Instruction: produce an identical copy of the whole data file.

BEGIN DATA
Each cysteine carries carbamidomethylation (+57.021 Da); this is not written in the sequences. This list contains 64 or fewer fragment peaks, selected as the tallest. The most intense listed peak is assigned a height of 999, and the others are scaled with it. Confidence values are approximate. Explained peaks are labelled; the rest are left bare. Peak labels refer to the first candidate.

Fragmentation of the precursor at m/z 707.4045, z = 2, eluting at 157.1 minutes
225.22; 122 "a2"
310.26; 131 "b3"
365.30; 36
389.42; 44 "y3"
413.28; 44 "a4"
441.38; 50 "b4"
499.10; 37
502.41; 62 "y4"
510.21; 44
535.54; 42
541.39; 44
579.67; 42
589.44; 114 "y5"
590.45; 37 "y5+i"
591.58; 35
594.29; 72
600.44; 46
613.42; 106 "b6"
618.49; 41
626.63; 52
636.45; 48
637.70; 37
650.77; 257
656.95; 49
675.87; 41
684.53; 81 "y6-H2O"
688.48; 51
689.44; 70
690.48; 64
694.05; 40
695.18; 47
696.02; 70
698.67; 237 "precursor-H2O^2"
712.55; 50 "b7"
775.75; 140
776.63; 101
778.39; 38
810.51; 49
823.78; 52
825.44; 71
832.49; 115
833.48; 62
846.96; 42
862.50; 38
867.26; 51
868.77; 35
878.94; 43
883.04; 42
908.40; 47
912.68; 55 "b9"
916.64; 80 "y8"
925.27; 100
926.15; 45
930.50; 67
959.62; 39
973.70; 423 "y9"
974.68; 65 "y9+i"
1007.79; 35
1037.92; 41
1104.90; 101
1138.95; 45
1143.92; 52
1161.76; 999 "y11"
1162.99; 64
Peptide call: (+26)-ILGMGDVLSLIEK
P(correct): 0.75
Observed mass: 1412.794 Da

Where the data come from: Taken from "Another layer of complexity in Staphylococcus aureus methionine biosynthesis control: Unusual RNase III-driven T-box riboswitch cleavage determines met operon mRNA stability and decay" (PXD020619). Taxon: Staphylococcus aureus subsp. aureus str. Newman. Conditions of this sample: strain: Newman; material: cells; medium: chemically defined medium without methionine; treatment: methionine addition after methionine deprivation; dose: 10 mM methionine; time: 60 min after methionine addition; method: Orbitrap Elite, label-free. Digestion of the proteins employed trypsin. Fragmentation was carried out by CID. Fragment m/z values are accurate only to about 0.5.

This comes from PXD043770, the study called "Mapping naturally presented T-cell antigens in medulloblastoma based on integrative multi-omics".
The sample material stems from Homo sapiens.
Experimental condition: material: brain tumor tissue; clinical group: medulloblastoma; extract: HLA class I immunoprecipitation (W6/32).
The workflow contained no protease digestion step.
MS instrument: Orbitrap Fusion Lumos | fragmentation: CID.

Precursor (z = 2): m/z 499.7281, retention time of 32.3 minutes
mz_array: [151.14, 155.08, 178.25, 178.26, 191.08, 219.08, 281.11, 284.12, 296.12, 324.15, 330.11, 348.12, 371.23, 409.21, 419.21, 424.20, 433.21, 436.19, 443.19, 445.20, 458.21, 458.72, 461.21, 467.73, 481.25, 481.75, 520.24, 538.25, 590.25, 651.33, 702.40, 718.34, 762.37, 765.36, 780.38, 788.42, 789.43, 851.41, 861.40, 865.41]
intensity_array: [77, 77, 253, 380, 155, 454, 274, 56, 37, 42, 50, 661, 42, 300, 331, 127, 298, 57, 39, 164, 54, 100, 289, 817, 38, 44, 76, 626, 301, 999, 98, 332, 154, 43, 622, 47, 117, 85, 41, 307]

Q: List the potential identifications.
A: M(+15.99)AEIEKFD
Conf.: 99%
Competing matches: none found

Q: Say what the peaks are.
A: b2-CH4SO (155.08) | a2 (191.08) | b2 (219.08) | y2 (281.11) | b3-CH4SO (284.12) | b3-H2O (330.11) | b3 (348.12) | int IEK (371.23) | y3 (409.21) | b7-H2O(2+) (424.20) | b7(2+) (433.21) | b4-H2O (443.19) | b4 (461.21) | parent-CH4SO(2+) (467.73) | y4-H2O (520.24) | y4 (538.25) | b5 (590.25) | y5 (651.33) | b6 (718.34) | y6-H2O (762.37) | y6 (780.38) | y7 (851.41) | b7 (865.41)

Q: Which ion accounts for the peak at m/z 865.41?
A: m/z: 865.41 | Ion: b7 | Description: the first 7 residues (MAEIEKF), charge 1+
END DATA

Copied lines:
Each cysteine carries carbamidomethylation (+57.021 Da); this is not written in the sequences. This list contains 64 or fewer fragment peaks, selected as the tallest. The most intense listed peak is assigned a height of 999, and the others are scaled with it. Confidence values are approximate. Explained peaks are labelled; the rest are left bare. Peak labels refer to the first candidate.

Fragmentation of the precursor at m/z 707.4045, z = 2, eluting at 157.1 minutes
225.22; 122 "a2"
310.26; 131 "b3"
365.30; 36
389.42; 44 "y3"
413.28; 44 "a4"
441.38; 50 "b4"
499.10; 37
502.41; 62 "y4"
510.21; 44
535.54; 42
541.39; 44
579.67; 42
589.44; 114 "y5"
590.45; 37 "y5+i"
591.58; 35
594.29; 72
600.44; 46
613.42; 106 "b6"
618.49; 41
626.63; 52
636.45; 48
637.70; 37
650.77; 257
656.95; 49
675.87; 41
684.53; 81 "y6-H2O"
688.48; 51
689.44; 70
690.48; 64
694.05; 40
695.18; 47
696.02; 70
698.67; 237 "precursor-H2O^2"
712.55; 50 "b7"
775.75; 140
776.63; 101
778.39; 38
810.51; 49
823.78; 52
825.44; 71
832.49; 115
833.48; 62
846.96; 42
862.50; 38
867.26; 51
868.77; 35
878.94; 43
883.04; 42
908.40; 47
912.68; 55 "b9"
916.64; 80 "y8"
925.27; 100
926.15; 45
930.50; 67
959.62; 39
973.70; 423 "y9"
974.68; 65 "y9+i"
1007.79; 35
1037.92; 41
1104.90; 101
1138.95; 45
1143.92; 52
1161.76; 999 "y11"
1162.99; 64
Peptide call: (+26)-ILGMGDVLSLIEK
P(correct): 0.75
Observed mass: 1412.794 Da

Where the data come from: Taken from "Another layer of complexity in Staphylococcus aureus methionine biosynthesis control: Unusual RNase III-driven T-box riboswitch cleavage determines met operon mRNA stability and decay" (PXD020619). Taxon: Staphylococcus aureus subsp. aureus str. Newman. Conditions of this sample: strain: Newman; material: cells; medium: chemically defined medium without methionine; treatment: methionine addition after methionine deprivation; dose: 10 mM methionine; time: 60 min after methionine addition; method: Orbitrap Elite, label-free. Digestion of the proteins employed trypsin. Fragmentation was carried out by CID. Fragment m/z values are accurate only to about 0.5.

This comes from PXD043770, the study called "Mapping naturally presented T-cell antigens in medulloblastoma based on integrative multi-omics".
The sample material stems from Homo sapiens.
Experimental condition: material: brain tumor tissue; clinical group: medulloblastoma; extract: HLA class I immunoprecipitation (W6/32).
The workflow contained no protease digestion step.
MS instrument: Orbitrap Fusion Lumos | fragmentation: CID.

Precursor (z = 2): m/z 499.7281, retention time of 32.3 minutes
mz_array: [151.14, 155.08, 178.25, 178.26, 191.08, 219.08, 281.11, 284.12, 296.12, 324.15, 330.11, 348.12, 371.23, 409.21, 419.21, 424.20, 433.21, 436.19, 443.19, 445.20, 458.21, 458.72, 461.21, 467.73, 481.25, 481.75, 520.24, 538.25, 590.25, 651.33, 702.40, 718.34, 762.37, 765.36, 780.38, 788.42, 789.43, 851.41, 861.40, 865.41]
intensity_array: [77, 77, 253, 380, 155, 454, 274, 56, 37, 42, 50, 661, 42, 300, 331, 127, 298, 57, 39, 164, 54, 100, 289, 817, 38, 44, 76, 626, 301, 999, 98, 332, 154, 43, 622, 47, 117, 85, 41, 307]

Q: List the potential identifications.
A: M(+15.99)AEIEKFD
Conf.: 99%
Competing matches: none found

Q: Say what the peaks are.
A: b2-CH4SO (155.08) | a2 (191.08) | b2 (219.08) | y2 (281.11) | b3-CH4SO (284.12) | b3-H2O (330.11) | b3 (348.12) | int IEK (371.23) | y3 (409.21) | b7-H2O(2+) (424.20) | b7(2+) (433.21) | b4-H2O (443.19) | b4 (461.21) | parent-CH4SO(2+) (467.73) | y4-H2O (520.24) | y4 (538.25) | b5 (590.25) | y5 (651.33) | b6 (718.34) | y6-H2O (762.37) | y6 (780.38) | y7 (851.41) | b7 (865.41)

Q: Which ion accounts for the peak at m/z 865.41?
A: m/z: 865.41 | Ion: b7 | Description: the first 7 residues (MAEIEKF), charge 1+